Bevacizumab monotherapy shows potential for some patients with ROP

July 5, 2012
Lynda Charters

Bevacizumab (Avastin, Genentech) monotherapy for zone I retinopathy of prematurity (ROP) might have potential for treating pre-term infants who are in phase II of the pathogenesis of ROP.

Houston-Bevacizumab (Avastin, Genentech) monotherapy for zone I retinopathy of prematurity (ROP) might have potential for treating pre-term infants who are in phase II of the pathogenesis of ROP.

The timing of treatment is critical because vascular endothelial growth factor (VEGF) is necessary for proper retinal development. The results indicated that there were significantly fewer patients with zone I ROP who had recurrences after treatment with bevacizumab monotherapy compared with conventional laser therapy.

Helen A. Mintz-Hittner, MD, discussed the off-label use of bevacizumab monotherapy for vision-threatening ROP (zone I disease); these ROP patients have the worst clinical outcomes.

“This is a highly controversial area,” said Dr. Mintz-Hittner, professor, Department of Ophthalmology and Visual Science, University of Texas Health Science Center at Houston-Medical School, and Children’s Memorial Hermann Hospital, Houston.

“Parents and/or guardians must provide written consent before treatment of these children with bevacizumab,” she said.

She also underscored the importance of careful record keeping.

“The medical records must reflect that the use of [bevacizumab] to treat ROP is not FDA approved,” Dr. Mintz-Hittner said.

She advised physicians to keep a patient log with the pharmacy source and lot numbers recorded by trained personnel who are administering bevacizumab according to a protocol utilizing sterile technique.

“This is not a treatment that should be undertaken lightly,” she said.

The literature contains numerous articles about 1) salvage therapy with bevacizumab (performed after laser therapy and after phase II of pathogenesis in the very late stages [4B and 5] of ROP), 2) combination therapy with bevacizumab during phase II of pathogenesis (accompanying or after laser therapy in stages 3 or 4A ROP), 3) monotherapy with bevacizumab during phase II of pathogenesis (without laser therapy in stages 3 or 4A ROP), and 4) even a few cases of prophylactic therapy with bevacizumab (performed without laser therapy and before phase II in the very early stages [1 and 2] of ROP). Other details about dosing, volume, and needle gauges have been reported and the studies differ markedly.

The timing of bevacizumab therapy in children with ROP is critical.

“This is not a prophylactic drug. If given too early before phase II of pathogenesis (i.e., before 31 weeks postmenstrual age) bevacizumab will stop the normal retinal development and result in severe retinal dystrophy,” Dr. Mintz-Hittner said. “Conversely, if given too late after phase II of pathogenesis (i.e., after 45 weeks postmenstrual age) bevacizumab can cause severe, rapid contraction of the membranes and accelerated retinal detachment. Surgeons must be prepared to perform a lens-sparing vitrectomy if the drug is given to patients with very late stage ROP.”

The optimal timing seems to be between >31 and <45 weeks gestational age.

Basic science, as seen in a rat model studied by Hartnett and colleagues, supports what is seen clinically. The perfect time of administration of bevacizumab is when the patient is in phase II of the pathogenesis of ROP.

“When given at this time, [bevacizumab] will cause reduced venous dilatation and reduced arteriolar tortuosity [Hartnett et al. Investigative Ophthalmology & Visual Science 2008;49:3107-3114], reduced intravitreal neovascularization, but continued retinal vascularization into the avascular retina [Giesen et al. Molecular Vision 2008;14:345-357; Budd et al. Experimental Eye Research 2009;89:718-727], and these results may apply to both zone I and zone II ROP cases [Budd et al. Archives of Ophthalmology 2010;128:1014-1021],” she explained.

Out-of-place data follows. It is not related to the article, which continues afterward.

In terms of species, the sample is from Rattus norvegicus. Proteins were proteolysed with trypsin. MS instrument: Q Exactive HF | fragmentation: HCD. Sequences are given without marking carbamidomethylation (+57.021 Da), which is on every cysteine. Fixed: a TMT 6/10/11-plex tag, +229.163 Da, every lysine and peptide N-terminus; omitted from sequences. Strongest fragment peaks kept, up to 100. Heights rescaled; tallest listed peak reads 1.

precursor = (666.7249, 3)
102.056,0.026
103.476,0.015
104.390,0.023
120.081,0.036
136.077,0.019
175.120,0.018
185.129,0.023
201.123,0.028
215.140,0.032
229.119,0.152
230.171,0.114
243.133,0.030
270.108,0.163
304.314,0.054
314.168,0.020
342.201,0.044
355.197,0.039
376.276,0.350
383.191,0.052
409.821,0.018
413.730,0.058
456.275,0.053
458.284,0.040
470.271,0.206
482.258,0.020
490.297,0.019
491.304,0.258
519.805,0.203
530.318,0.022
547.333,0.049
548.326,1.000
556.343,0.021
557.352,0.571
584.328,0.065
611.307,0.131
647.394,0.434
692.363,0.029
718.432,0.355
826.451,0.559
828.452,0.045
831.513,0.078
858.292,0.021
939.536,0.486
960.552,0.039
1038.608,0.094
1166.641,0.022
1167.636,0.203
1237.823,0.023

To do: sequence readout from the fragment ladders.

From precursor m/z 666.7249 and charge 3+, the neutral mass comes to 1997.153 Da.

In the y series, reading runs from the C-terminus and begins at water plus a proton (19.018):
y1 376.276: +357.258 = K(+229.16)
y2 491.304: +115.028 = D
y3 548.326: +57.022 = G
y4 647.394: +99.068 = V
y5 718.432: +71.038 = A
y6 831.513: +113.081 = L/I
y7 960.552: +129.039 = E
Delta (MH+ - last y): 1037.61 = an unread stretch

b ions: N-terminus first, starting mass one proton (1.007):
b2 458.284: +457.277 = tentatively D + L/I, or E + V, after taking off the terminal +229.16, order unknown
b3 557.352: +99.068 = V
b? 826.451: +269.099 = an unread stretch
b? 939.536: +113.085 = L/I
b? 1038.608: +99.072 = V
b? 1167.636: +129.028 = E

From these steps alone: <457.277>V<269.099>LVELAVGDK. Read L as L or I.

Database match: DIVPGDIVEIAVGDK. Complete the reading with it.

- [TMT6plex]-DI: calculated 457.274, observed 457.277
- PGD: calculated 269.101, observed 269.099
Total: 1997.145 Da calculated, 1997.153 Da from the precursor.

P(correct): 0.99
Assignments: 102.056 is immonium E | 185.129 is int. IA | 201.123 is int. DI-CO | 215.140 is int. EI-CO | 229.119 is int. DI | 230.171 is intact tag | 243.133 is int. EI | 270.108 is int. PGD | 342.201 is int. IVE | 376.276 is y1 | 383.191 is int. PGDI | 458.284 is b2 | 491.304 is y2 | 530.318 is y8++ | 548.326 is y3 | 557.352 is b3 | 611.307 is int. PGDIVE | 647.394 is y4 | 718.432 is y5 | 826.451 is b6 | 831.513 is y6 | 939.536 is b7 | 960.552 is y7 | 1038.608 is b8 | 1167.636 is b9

A caveat about the time of dosing is that the efficacy is likely dose-related.

“If the dose is too low, the intravitreal neovascularization will recur; if the dose is too high, the growth of retinal vascularization into the avascular retina will not occur,” she said.

The results of the Bevacizumab Eliminates the Angiogenic Threat of Retinopathy of Prematurity (BEAT-ROP) study were published in the New England Journal of Medicine (2011;364:603-615). The study was a prospective, controlled, randomized, stratified multi-center trial for vision-threatening ROP that compared the effects of intravitreal bevacizumab monotherapy for ROP with the effects of conventional laser therapy. Patients were enrolled who had either zone I or posterior zone II ROP, which is two or three times the distance from the center of the disc to the center of the macula on the temporal side, respectively. The study was conducted at 15 centers; 150 patients were enrolled and 143 survived to age 54 weeks postmenstrual age. Of these, patients with zone I ROP were treated either with bevacizumab (n = 31) or laser (n = 33); patients with zone II disease also were treated with bevacizumab (n = 39) or laser (n = 40).

During the study, the infants were randomly assigned to a mean of 0.625 bevacizumab injections bilaterally or to laser therapy. The retinas were photographed before treatment and then post-treatment at 1 week and 1, 6, and 12 months.

“The primary outcome was recurrence of ROP in one or both eyes of a patient that was recognized and required re-treatment before 54 weeks postmenstrual age,” Dr. Mintz-Hittner said. “The Data and Safety Monitoring Board changed the study protocol after the start of the study that made recurrence a three-variable outcome, rather than a two-variable outcome, such that 0 represented no recurrence, 1 = recurrence in one eye, and 2 = recurrence in both eyes. The institutional review board insisted that the primary ocular outcome be recurrence rather than retinal detachment.”

Dr. Mintz-Hittner referred to a representative patient with zone I ROP that was successfully treated with bevacizumab monotherapy. The patient was 470 g at birth (23 weeks) and was treated at 10 weeks post-natal age. At 60 weeks post-natal age, the patient had substantial vascularization of the peripheral retina resulting from bevacizumab monotherapy.